Latest excursion/exploration into the genius of the late great Angus Maclise that will throw you back into that insomnia haze you truly enjoyed, if you’re old enough. Stripped back focus on the artist and his compositions, some of which are the last things he ever recorded. In the 70s, Angus’s interest in tape music, noise, and the extreme gradualisms of music had reached its apex, and these pieces were born. Nowhere else will you hear Angus shredding apart the circuits of an arp synthesizer, or the powerful undertow of his shimmering organ waves. Far out but required listening for fans of Terry Riley and La Monte Young's Fluxus flourishes.
though he’s perhaps best known as the mythical first drummer of the Velvet Underground (despite never appearing on a single surviving recording with the band), Angus MacLise’s career after quitting the Velvets is far more interesting than his connection to that band. To this day, MacLise remains something of a shadowy figure. The story, as far as most people are concerned, is that the drummer quit the Velvets before their first gig because he was opposed to making money for his music; he then set off on a journey to Tibet, among other places, before dying in 1974. But in between lies a wealth of fantastic music, never heard during MacLise’s lifetime, and only compiled and released after his death by various friends and fans. Astral Collapse is the latest of Quakebasket’s archival MacLise albums, compiled from the many reels of tape left behind in the drummer’s wake.
The album opens unassumingly, with MacLise invoking Tibetan Buddhism as a primary inspiration for the music and poetry contained on these tapes. After this brief introduction, he reads the poem “Smothered Under Astral Collapse,” backed by grinding industrial electronics and drones, sounding both alien and earthly at once. MacLise’s recitation is declarative but un-pretentious, infusing emotion into his work without coming across as self-conscious; a pretty rare feat among the underground illuminati with whom the drummer frequently worked.
Indeed, throughout this album, MacLise’s art never seems as tied up in notions of authenticity or theory as that of his contemporaries. He is simply making music for his own pleasure and intellectual advancement, never intending for it to be heard outside of his close-knit circle of friends and family (many of whom also appear on these tapes). The lulling repetition of the 17-minute synthesizer drone “6th Face of the Angel” follows MacLise’s reading, and from there the album departs into a grab-bag exploration of odds and ends.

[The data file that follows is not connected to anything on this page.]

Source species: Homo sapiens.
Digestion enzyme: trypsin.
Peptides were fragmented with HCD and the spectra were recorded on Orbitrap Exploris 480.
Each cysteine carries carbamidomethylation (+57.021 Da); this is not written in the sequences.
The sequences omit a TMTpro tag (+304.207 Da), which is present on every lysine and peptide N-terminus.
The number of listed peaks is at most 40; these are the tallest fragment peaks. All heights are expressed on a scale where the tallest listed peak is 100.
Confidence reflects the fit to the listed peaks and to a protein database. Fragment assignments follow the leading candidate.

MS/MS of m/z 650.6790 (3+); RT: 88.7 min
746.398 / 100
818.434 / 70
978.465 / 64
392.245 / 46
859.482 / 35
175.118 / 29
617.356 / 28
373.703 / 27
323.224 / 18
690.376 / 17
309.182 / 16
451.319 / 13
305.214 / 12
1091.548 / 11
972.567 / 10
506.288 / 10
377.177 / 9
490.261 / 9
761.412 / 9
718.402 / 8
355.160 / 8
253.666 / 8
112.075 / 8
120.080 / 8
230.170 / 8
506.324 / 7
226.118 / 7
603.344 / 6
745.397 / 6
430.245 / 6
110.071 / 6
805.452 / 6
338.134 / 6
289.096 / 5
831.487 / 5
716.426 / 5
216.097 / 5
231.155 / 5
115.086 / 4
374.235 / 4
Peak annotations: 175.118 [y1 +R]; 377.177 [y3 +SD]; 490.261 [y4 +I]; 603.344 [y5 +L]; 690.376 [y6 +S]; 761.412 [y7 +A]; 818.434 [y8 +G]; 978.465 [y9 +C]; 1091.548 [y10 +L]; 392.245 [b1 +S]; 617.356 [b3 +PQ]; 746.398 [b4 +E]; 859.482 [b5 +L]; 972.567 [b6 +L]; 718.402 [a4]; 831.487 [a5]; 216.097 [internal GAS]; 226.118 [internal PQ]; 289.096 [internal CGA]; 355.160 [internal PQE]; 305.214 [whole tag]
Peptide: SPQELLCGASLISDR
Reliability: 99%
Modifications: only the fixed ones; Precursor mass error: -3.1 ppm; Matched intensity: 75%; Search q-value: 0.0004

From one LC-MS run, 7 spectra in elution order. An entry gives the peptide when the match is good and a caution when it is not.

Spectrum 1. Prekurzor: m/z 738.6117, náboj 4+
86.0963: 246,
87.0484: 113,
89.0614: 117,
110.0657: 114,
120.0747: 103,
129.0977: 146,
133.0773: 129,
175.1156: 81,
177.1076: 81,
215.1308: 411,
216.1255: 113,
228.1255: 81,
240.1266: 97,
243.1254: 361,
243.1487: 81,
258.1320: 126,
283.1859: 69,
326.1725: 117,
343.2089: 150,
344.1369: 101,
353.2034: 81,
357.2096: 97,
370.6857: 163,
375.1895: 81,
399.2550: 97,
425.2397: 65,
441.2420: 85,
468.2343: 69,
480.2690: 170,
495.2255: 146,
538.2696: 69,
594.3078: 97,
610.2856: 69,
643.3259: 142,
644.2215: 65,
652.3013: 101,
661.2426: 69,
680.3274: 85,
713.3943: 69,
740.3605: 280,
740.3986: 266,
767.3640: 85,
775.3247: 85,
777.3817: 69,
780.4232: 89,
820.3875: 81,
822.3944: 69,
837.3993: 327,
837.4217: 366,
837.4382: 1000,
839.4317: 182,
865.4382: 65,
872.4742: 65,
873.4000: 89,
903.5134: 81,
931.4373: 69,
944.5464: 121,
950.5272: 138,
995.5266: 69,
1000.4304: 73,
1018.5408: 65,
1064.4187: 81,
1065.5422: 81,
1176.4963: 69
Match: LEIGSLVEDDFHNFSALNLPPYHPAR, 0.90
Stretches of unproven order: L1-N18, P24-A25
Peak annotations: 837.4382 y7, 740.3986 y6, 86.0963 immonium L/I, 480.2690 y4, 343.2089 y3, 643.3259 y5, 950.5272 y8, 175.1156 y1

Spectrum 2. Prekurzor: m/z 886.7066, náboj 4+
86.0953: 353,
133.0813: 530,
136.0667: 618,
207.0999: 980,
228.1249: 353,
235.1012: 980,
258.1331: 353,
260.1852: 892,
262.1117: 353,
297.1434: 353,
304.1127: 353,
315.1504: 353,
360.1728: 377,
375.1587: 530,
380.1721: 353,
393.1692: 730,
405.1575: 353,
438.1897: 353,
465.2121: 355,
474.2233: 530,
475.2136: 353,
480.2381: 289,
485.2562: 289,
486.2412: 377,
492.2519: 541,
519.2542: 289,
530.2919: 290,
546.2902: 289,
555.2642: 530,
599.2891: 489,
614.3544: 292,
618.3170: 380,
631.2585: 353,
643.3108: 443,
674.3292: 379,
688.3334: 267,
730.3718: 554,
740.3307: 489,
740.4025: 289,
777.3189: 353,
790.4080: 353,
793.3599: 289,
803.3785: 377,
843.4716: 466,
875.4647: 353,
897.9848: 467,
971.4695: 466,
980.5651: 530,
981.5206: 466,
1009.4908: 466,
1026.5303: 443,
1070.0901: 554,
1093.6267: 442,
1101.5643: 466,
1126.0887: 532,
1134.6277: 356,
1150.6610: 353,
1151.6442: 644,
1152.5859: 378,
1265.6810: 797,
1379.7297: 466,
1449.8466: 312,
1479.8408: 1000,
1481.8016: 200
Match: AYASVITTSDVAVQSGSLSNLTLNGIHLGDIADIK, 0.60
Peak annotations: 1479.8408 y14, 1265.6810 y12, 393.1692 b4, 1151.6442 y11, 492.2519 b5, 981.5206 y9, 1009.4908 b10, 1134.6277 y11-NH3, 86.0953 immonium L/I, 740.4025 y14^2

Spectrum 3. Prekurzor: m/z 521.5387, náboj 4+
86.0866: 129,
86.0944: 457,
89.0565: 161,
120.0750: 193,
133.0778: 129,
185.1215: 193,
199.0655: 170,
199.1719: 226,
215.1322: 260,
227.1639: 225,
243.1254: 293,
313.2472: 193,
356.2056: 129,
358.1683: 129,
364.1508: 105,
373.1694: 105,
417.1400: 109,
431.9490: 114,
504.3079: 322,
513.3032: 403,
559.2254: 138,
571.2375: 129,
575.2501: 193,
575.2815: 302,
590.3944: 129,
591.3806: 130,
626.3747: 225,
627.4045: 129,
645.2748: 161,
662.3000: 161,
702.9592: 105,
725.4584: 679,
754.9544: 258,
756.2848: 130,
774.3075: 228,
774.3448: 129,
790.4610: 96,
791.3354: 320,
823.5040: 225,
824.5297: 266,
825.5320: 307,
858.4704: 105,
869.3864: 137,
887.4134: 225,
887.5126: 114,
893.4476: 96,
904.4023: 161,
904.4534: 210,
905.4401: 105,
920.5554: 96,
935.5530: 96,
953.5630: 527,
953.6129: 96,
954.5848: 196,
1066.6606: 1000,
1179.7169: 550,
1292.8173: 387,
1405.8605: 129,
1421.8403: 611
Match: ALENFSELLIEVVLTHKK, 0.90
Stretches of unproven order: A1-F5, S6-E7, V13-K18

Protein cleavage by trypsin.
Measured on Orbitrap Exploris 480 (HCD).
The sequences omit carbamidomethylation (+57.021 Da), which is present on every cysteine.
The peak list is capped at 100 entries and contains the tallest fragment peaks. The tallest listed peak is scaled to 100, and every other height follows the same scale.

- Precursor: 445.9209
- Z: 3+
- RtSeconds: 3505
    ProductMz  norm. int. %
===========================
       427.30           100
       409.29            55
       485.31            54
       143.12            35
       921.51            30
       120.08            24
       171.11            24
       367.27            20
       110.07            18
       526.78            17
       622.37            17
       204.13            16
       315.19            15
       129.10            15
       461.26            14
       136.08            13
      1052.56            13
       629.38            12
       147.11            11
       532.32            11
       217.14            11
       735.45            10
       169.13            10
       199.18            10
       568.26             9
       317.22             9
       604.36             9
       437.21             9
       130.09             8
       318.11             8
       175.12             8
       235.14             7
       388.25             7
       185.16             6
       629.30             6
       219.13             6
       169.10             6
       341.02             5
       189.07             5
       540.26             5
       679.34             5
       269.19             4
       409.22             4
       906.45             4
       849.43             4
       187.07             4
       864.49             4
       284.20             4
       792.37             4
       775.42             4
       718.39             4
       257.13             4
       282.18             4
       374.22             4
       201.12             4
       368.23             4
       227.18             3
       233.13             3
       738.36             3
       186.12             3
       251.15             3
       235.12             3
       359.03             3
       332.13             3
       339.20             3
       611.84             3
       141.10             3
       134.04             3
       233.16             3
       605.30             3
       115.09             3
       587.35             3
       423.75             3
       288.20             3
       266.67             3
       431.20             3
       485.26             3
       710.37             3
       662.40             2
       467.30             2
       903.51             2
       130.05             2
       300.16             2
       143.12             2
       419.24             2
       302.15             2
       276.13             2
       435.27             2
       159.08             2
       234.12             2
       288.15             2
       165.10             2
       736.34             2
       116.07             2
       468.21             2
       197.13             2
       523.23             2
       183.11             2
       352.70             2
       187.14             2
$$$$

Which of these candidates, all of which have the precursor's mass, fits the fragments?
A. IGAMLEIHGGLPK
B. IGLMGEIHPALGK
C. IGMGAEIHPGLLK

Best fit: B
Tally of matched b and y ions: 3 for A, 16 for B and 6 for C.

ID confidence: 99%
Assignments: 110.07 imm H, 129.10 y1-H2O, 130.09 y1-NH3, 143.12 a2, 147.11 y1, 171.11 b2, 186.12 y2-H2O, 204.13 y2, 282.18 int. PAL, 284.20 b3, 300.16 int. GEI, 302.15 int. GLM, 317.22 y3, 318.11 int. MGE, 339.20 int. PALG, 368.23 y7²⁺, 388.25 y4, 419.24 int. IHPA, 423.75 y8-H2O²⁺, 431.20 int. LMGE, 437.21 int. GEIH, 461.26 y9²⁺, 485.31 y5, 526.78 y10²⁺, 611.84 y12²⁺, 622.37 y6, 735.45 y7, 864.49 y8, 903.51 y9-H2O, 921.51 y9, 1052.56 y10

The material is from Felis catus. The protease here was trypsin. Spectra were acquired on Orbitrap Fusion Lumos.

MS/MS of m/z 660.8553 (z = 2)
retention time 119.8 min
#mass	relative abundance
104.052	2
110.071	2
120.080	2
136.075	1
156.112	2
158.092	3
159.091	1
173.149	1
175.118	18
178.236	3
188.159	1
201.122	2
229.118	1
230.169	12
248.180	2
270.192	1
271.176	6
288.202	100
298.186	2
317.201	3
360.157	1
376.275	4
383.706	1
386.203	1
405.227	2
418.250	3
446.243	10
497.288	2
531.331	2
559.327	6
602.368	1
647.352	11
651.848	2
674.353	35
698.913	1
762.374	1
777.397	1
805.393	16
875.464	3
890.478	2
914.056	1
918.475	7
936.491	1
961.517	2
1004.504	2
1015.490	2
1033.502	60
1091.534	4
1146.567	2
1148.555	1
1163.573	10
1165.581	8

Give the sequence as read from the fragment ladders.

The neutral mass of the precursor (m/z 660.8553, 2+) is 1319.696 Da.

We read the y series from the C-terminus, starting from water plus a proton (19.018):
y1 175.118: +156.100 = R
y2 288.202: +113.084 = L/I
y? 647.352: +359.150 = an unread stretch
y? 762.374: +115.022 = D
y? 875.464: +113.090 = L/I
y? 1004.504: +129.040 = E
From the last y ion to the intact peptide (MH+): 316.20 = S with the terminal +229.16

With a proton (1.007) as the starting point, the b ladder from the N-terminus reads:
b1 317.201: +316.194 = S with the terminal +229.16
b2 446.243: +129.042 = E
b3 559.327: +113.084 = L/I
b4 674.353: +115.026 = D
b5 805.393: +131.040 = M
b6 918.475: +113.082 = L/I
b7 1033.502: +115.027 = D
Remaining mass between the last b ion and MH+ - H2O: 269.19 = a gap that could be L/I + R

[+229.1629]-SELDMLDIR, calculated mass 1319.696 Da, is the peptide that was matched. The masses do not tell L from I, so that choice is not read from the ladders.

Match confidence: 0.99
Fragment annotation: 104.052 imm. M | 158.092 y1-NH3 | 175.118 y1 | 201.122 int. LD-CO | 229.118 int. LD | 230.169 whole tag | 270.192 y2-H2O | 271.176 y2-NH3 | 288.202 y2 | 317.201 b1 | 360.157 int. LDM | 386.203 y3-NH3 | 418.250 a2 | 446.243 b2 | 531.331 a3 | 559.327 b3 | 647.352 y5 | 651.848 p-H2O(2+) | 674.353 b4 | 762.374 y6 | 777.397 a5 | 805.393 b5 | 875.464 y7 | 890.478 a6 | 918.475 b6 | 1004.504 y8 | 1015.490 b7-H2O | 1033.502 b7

Perhaps by necessity, these pieces have the feel of random artifacts found and recovered; MacLise never made an album, per se, so none of these tapes flow together particularly well, and the CD works best as an historical document of MacLise’s many musical sides. “Beelzebub,” with its hand drumming backed by howling wind and barely-heard chants, provides a hint of what the Velvets might have sounded like with MacLise behind the skins, and his deft touch on the drums is obvious even on this distant-sounding recording. The tentative electronics, piano-like sounds, and tape noise of “Cloud Watching” is a bit drifting and tedious, but the album closes beautifully with the two-part piece “Dracula.”
The first piece is a harsh, squalling sea of electronics that sounds surprisingly similar to some of the modern-day experiments of such innovators as Coil and the Mego crew. MacLise’s shifting hand drum patterns provide an unsteady support for the high frequency squirts and pitch-shifted squeals, keeping the focus always on the pushed-to-the-edge electronics. The second half of “Dracula” goes the quieter route, mixing watery lo-fi drones with field recordings of manipulated bird calls, Buddhist chants, dinner conversation, rain, and more of MacLise’s image-packed poetry. It’s a hypnotic and beautiful track that also provides a much-appreciated glimpse into what the drummer’s life might have been like during his visit to Tibet. As such, it’s a perfect ending to the album, closing out this latest unearthed chapter of MacLise’s life on a note of spirituality and musical purity, much as he himself probably would have liked.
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